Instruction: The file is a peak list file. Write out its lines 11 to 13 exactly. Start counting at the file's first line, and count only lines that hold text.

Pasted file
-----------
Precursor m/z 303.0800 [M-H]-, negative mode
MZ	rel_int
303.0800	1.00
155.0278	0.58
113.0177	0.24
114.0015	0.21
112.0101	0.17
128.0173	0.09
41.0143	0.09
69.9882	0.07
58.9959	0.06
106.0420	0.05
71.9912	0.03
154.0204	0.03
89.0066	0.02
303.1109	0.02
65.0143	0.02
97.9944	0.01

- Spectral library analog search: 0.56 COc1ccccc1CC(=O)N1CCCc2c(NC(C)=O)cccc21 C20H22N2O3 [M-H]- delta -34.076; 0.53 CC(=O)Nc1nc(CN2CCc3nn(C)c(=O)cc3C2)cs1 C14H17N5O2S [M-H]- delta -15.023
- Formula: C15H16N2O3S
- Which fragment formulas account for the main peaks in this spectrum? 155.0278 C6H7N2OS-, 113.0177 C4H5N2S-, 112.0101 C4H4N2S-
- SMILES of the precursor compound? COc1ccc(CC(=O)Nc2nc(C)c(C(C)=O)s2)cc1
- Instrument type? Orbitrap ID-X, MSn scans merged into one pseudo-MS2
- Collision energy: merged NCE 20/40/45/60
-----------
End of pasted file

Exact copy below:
58.9959	0.06
106.0420	0.05
71.9912	0.03